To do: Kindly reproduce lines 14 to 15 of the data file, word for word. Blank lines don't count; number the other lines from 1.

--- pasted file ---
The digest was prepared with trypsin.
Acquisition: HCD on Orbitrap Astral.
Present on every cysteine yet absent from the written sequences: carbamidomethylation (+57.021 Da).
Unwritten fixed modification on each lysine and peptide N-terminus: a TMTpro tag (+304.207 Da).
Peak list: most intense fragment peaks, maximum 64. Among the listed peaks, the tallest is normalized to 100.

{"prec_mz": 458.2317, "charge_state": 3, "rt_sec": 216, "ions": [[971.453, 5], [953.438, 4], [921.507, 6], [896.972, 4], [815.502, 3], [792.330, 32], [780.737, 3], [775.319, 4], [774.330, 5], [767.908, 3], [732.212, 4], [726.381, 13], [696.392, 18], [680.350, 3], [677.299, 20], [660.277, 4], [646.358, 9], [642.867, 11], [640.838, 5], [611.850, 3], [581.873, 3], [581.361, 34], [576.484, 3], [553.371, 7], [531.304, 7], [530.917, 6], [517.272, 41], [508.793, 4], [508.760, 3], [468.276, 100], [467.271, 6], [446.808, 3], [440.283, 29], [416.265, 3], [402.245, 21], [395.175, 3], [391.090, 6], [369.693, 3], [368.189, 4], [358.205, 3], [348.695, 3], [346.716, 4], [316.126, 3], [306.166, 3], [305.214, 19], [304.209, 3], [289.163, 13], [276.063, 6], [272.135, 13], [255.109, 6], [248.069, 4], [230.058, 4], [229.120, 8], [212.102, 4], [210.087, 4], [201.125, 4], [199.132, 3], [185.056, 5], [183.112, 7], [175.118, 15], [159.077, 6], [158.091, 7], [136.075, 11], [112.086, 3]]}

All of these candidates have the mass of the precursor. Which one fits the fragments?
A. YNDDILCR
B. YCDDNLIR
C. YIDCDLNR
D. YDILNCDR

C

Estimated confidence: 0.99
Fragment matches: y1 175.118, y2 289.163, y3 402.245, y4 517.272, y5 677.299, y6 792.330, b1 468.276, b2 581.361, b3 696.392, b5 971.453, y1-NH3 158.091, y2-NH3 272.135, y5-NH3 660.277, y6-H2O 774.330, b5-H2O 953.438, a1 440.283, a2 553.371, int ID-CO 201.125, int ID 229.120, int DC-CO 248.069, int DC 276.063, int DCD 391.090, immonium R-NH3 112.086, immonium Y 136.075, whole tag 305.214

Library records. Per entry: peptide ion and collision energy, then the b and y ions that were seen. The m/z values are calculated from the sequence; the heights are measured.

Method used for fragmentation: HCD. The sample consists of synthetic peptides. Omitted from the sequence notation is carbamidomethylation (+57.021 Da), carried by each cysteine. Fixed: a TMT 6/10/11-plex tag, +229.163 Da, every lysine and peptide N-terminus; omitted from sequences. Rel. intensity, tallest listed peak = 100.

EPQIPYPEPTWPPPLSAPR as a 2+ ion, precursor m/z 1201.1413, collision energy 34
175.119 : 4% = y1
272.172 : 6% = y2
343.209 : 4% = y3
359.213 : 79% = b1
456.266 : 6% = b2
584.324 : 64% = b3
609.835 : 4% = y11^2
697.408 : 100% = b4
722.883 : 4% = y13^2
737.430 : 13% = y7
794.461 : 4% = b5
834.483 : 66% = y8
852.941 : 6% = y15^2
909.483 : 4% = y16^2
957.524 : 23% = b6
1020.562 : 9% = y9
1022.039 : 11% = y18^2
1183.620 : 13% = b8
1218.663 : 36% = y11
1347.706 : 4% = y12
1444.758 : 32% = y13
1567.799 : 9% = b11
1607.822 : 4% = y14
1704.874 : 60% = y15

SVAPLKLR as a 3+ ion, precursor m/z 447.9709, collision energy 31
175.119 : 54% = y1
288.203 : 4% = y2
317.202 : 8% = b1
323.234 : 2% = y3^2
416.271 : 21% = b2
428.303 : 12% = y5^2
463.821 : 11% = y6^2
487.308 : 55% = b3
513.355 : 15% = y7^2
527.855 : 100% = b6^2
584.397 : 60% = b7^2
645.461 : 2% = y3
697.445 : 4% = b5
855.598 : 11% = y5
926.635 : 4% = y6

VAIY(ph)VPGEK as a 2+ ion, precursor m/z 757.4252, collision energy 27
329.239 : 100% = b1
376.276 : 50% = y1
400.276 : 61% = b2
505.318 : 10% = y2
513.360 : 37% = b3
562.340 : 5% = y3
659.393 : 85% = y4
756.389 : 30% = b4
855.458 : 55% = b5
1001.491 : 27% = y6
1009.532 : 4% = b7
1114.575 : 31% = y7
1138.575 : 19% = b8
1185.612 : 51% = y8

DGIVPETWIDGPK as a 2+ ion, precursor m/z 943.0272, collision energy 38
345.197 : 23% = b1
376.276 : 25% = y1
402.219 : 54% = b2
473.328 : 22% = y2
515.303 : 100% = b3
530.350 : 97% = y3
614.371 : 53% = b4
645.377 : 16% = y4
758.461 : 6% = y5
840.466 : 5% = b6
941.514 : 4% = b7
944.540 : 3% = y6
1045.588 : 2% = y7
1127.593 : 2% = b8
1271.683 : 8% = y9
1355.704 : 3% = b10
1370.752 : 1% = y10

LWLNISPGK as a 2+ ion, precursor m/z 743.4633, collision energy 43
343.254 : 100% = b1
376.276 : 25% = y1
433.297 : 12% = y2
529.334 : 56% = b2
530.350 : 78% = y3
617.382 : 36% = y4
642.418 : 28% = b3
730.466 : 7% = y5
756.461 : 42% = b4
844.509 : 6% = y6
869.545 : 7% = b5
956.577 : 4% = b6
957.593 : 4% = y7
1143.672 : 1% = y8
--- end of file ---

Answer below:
Fragment matches: y1 175.118, y2 289.163, y3 402.245, y4 517.272, y5 677.299, y6 792.330, b1 468.276, b2 581.361, b3 696.392, b5 971.453, y1-NH3 158.091, y2-NH3 272.135, y5-NH3 660.277, y6-H2O 774.330, b5-H2O 953.438, a1 440.283, a2 553.371, int ID-CO 201.125, int ID 229.120, int DC-CO 248.069, int DC 276.063, int DCD 391.090, immonium R-NH3 112.086, immonium Y 136.075, whole tag 305.214

Library records. Per entry: peptide ion and collision energy, then the b and y ions that were seen. The m/z values are calculated from the sequence; the heights are measured.